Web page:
Google moved quickly to kick three fake bitcoin wallet apps from its Google Play marketplace earlier this month after researchers at mobile security firm Lookout discovered them.
The apps pretended to be legitimate bitcoin wallets, but instead were fake. Apps were designed to trick sellers to provide the attacker’s bitcoin address (not the legitimate seller’s) to buyers so payments would go to the attacker, according researchers.
Collectively the three apps were downloaded 20,000 times by users. The apps were identified as “Bitcoin mining”, “Blockchain Bitcoin Wallet – Fingerprint” and “Fast Bitcoin Wallet.”
Each of the apps had been on the app store for several months before Google removed them. Fast Bitcoin Wallet had been on the Google Play the longest, available since June and downloaded 5,000 times. The Blockchain Bitcoin Wallet – Fingerprint app was the most popular, downloaded 10,000 times.
Lookout said that criminals are exploiting increased interest in the crypto currency. The value of bitcoin has jumped 1,900 percent over the last 12 months, according to Coinbase. On Thursday, one bitcoin was worth $16,100, up from $8,100 the previous month.
“Bitcoin values have soared in the last few weeks, with record highs of over $18,000. Of course, this means attackers want in on the action,” Lookout said.
The ejection comes a week after Apple removed a knockoff version of the popular MyEtherWallet.com app from the iOS App Store. A report from TechCrunch estimated the fake app was downloaded 3,000 times.
Google removed the apps promptly after Lookout researchers notified the company, researchers said. Lookout has dubbed these type of bitcoin stealing programs as “PickBitPocket” apps.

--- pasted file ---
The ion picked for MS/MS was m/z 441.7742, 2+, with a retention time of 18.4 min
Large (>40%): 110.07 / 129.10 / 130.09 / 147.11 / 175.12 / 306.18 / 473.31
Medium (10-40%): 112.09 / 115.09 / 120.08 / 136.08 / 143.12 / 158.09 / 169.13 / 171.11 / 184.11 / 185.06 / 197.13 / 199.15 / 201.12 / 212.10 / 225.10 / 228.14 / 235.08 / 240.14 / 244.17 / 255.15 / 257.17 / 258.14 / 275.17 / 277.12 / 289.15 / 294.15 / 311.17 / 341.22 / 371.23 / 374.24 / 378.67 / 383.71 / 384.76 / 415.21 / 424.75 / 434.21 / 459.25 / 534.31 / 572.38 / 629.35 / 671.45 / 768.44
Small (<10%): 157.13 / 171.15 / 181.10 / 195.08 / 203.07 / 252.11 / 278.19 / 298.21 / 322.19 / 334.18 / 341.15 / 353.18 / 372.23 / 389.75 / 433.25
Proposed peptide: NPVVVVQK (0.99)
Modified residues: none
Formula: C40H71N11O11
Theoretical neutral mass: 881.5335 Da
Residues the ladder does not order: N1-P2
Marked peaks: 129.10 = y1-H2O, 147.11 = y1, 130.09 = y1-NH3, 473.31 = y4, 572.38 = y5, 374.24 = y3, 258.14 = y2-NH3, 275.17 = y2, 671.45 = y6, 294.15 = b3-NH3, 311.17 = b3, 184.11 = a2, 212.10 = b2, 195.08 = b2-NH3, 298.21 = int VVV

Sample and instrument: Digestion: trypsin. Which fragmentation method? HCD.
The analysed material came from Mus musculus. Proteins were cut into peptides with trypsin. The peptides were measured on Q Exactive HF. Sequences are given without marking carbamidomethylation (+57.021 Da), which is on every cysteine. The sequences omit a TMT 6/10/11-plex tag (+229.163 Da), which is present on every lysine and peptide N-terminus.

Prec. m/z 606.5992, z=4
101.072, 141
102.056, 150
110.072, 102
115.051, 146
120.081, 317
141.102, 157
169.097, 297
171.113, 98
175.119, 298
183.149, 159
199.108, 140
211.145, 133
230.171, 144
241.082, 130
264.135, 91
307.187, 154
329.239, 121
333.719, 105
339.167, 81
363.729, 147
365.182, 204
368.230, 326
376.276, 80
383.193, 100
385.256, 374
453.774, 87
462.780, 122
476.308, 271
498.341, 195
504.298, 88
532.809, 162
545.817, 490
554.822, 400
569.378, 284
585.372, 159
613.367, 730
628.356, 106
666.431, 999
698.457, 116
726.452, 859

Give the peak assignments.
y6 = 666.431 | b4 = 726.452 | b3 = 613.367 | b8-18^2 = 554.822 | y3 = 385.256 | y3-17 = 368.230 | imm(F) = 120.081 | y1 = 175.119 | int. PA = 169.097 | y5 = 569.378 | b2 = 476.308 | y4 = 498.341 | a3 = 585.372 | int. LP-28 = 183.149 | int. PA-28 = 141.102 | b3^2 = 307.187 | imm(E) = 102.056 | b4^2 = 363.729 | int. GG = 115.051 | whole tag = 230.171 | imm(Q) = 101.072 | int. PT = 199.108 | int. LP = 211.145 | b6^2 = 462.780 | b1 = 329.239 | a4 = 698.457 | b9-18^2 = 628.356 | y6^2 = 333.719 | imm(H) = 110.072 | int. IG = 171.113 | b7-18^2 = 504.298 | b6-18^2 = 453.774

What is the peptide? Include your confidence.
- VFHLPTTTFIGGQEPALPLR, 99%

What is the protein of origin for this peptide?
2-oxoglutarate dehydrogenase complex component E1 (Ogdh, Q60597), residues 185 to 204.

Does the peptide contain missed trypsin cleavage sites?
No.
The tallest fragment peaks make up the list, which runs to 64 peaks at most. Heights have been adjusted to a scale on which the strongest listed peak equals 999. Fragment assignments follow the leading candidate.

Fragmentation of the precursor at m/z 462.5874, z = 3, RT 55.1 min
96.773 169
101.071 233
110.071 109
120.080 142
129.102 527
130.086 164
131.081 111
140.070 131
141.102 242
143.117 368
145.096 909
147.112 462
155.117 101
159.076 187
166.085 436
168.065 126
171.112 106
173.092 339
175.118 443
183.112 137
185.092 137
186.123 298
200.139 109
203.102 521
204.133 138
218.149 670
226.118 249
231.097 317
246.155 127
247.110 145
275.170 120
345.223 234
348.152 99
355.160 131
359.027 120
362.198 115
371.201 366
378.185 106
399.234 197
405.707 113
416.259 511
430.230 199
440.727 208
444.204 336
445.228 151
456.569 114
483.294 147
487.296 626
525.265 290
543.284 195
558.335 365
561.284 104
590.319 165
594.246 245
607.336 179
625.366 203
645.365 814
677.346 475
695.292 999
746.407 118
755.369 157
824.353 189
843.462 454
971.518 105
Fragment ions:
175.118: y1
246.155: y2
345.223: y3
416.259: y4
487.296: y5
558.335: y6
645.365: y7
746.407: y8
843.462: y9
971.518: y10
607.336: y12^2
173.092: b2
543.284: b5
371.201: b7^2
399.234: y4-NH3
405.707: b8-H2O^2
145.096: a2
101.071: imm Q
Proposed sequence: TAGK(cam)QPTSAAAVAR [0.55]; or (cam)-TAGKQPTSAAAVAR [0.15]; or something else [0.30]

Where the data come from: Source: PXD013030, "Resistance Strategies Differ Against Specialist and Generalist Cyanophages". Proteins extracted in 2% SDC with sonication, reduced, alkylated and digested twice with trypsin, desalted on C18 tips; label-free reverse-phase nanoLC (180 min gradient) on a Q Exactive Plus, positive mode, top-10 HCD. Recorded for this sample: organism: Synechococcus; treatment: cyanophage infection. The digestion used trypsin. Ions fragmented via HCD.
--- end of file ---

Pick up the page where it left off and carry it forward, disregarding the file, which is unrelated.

A cursory review of third-party Android app stores revealed these apps are still available for download.
Each of the apps worked the same way. Each prey on people selling goods or services that accept bitcoin payments.
“The seller provides a bitcoin address to the buyer for the payment. If the seller is using a PickBitPocket wallet app, he will instead send the attacker’s bitcoin address to the buyer, in effect routing the bitcoin payment to the attacker,” Lookout describes.
Based on an analysis of the apps, the three share one common author, said Christoph Hebeisen, manager of security research and response at Lookout in an interview with Threatpost.
He added that these type wallet apps are extremely hard to identify as malicious.
“These apps don’t do any of the technical things that Google would identify as malicious. They don’t exfiltrate personal information or contact malicious servers. All they do is tell a user who owes them money what their bitcoin address is. From a technical level this doesn’t look like a malicious act at all.”
This past year Google has made strides to shore up the Android ecosystem, from the Google Play marketplace to devices themselves.
In May, Google introduced Play Protect, a new security feature that maintains some oversight on content downloaded to Android devices. For example, previously downloaded apps can be continually scanned for malicious behaviors as a counter to developers who push benign apps to Google Play that later connect and download malicious components.
Despite gains, reports of malware making it into Google’s marketplace continue.
Earlier this month the Google Play Protect team pulled spyware called Tizi found on apps inside the Google Play marketplace. In November, Google removed a phony adware-laced WhatsApp download from Google Play that was downloaded more than one million times. In August, three messaging apps in the Google Play store contained spyware called SonicSpy were also removed.
“As bitcoin captures broader interest, this means more people may be purchasing the cryptocurrency, or looking for mobile wallets to store their coins. Individuals should be vigilant in choosing a secure wallet,” Lookout said.